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20

I am the operator of My Wallet which is a similar javascript based wallet service. I will try and keep this answer as impartial as possible. The Website Owner is Malicious The website operator is free to change the javascript code at any time so if they are so inclined can change the code to uploaded your unencrypted keys or intercept your password. If ...


14

You actually can't update all the firmware. In particular, the portion of the firmware that implements the security logic cannot be modified, it's burned in for good. If you want to take full control over a Trezor, which would even let you load malware onto it, you can. However, the internal security logic would still wipe all the data in the unit when you ...


14

I'm the owner of StrongCoin. Ben has detailed just about every possible risk with StrongCoin. You can read about how we handle server security in our FAQ. It's not in my interests to defraud my customers, I'm pretty easy to trace and I don't fancy having angry users knocking on my door So with Bitcoin like cash there are risks with storage, I lost a ...


11

The term trustless is often misunderstood. I suspect you mean not needing to trust anyone, but if a program being open source helps for that, aren't you implicitly relying on the people who are capable of reviewing the source code to have actually done so? Isn't that also a form of trust? Of course it is. Every production system needs to trust various ...


10

There are both security and privacy related issues that arise from address reuse. Based upon your question you are less concerned with the privacy implications and more concerned with the security implications in this question. I will discuss security first before briefly mentioning why the privacy implications are greater than the security implications. ...


10

The network wide Alert system is being retired. No Bitcoins are at risk and this warning may be safely ignored. Upgrade to the newest version of your wallet software to no longer see the alert. Read more here.


6

Why address reuse is discouraged: Reduced security An unused address is protected by ECDSA AND several SHA-256 and RIPEMD-160 operations, but only ECDSA after being used because the public key must be revealed during spending. This has been shown to open up several possible attacks in the past.[1] Reduced privacy All participants who you give the address to ...


6

I emailed them about this: As for the possibility to get the seed out of the TREZOR: Official firmware doesn't have any support for exporting the seed Official firmware is opensource at github and signed by SatoshiLabs so anybody can check that the firmware can't leak the keys. The signature is checked by the device's bootloader which can't be ...


6

Yes. A paper wallet is basically nothing more than your private key on a piece of paper. For usability it is often represented as a QR code though. You can make copies of it, and store several of them in different places, or even store half of the key in one location and another half in another. Bitcoins are never in your wallet, paper or otherwise; they ...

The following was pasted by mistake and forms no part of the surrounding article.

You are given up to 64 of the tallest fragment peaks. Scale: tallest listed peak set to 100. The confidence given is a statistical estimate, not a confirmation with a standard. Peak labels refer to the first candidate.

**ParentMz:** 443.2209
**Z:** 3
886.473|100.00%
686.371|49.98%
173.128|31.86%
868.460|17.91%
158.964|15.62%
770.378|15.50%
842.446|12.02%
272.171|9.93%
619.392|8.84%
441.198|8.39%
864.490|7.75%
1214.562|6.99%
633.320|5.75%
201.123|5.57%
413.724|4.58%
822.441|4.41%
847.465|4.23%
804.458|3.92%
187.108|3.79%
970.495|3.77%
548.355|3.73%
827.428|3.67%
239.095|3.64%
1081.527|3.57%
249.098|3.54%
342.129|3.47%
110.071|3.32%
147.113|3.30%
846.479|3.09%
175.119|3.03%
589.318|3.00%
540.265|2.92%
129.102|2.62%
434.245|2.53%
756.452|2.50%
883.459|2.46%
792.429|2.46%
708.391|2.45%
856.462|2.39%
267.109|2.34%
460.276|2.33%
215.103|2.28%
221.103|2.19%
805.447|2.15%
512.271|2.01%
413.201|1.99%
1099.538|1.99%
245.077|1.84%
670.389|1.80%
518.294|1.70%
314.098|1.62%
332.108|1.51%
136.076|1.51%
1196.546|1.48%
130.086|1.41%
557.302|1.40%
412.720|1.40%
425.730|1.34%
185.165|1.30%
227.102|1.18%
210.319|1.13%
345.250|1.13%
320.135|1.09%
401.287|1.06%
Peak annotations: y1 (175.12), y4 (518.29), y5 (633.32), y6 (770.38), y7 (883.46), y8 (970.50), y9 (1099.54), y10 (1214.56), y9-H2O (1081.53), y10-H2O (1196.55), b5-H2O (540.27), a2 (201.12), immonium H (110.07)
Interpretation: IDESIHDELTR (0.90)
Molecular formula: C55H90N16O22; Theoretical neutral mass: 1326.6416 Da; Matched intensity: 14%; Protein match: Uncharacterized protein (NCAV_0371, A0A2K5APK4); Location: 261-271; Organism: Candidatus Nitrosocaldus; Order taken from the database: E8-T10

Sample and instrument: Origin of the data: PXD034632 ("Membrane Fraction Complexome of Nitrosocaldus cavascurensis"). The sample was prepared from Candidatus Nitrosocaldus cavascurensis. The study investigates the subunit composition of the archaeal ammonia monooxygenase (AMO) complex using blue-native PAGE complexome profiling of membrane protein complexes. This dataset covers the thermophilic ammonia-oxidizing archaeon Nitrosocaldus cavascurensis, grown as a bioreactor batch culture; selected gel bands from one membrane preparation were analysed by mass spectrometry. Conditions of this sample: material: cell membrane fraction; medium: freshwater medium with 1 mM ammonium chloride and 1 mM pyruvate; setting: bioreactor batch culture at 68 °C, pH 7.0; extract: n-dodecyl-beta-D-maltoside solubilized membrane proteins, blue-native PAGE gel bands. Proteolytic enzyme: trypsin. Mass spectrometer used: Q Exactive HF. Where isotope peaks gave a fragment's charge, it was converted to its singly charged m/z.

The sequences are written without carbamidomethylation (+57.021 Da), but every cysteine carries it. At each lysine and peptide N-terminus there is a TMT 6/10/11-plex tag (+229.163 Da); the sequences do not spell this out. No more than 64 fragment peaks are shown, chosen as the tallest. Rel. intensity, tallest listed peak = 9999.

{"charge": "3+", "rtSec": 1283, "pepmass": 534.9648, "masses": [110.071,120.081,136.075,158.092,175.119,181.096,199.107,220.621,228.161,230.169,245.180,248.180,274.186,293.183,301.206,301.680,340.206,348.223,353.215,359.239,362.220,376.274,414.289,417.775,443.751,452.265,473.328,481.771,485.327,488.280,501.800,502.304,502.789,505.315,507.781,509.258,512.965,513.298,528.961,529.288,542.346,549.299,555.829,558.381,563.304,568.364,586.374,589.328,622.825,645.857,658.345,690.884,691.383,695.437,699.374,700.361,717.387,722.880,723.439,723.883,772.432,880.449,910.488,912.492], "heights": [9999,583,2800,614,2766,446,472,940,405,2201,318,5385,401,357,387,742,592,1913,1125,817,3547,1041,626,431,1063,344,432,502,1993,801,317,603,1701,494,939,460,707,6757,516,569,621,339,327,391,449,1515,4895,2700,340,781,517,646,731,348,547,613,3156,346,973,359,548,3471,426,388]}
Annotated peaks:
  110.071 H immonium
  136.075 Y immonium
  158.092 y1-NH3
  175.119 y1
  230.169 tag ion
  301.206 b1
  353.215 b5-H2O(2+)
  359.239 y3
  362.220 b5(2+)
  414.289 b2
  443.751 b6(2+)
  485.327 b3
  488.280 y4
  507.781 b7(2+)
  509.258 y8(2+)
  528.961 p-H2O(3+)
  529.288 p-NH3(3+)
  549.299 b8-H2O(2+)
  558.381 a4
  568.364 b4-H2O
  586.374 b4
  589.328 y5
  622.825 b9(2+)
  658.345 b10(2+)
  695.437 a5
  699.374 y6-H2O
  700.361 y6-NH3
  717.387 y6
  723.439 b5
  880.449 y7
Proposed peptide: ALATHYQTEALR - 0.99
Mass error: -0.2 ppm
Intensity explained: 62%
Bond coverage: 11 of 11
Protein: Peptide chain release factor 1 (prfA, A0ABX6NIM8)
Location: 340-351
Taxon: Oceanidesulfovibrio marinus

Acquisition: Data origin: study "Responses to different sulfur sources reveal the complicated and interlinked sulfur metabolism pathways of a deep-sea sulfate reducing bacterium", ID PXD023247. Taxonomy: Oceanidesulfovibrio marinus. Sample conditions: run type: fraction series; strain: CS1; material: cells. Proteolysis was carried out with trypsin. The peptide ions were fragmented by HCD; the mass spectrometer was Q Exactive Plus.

6

The simple answer is no. A hashing algorithm is ment to be a one-way function. If it is possible to recreate the public key from the hash, this means that the hashing algorithm is broken. However there is one aspect that you might find useful. For message signatures, bitcoin uses a custom encoding (compared to the DER encoded signature found in ...


5

It would not be wise to do this. "Brainwallet" software is completely non-standardized, there's no guarantee that any two implementations handle the encoding of characters in the same way. Addition of UTF8/UTF16 these characters is also likely to be incredibly confusing, did you mean Tooxy or Тооху? Those strings look the same but one is a completely ...


5

I agree with the answers of both Ian and Ben. Let me point out that I like the StrongCoin service. As former CEO of Hushmail, I would like to add some relevant information because Hushmail is like an encrypted wallet for email and we faced a similar set of issues. The other risks that need to be addressed with services such as StrongCoin are: Spoofed ...


5

They anticipated this type of attack and they are monitoring their JavaScript files, check this website of theirs http://blockchain-status.com/javascript_verifier Also, CloudFlare (the reverse proxy they use) can modify the Javascript on the fly (CloudFlare is at the other end of the encryption for your browser, so SSL here only secures the connection ...


5

Use a desktop or mobile wallet (Electrum or Mycelium) to spend bitcoins (be sure to write down your recovery seed and store it like a paper wallet). To receive and store them, use offline paper wallets. As soon as a paper wallet exceeds some amount (50mXBC for instance), put it in storage and start a new one. If you are spending and your online wallet runs ...


5

Wallet The wallet holds the most valuable component of the bitcoin network, your private key. When you go to Bitcoin.org, there are several choices. A HD wallet (Hierarchical Deterministic) is more future proof. Wallet Feature Caveats Example Mobile Convenience Trust? Mycelium Online Backing of co ...


5